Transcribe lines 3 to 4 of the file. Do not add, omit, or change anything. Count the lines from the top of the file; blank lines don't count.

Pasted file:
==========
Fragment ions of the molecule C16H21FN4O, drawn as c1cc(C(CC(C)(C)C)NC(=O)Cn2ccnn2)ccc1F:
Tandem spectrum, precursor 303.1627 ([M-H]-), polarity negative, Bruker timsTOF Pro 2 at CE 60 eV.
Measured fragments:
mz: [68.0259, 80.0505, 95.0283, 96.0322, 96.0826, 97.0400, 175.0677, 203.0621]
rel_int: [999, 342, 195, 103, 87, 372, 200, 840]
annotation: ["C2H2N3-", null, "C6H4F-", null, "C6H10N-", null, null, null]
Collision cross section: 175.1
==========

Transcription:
Measured fragments:
mz: [68.0259, 80.0505, 95.0283, 96.0322, 96.0826, 97.0400, 175.0677, 203.0621]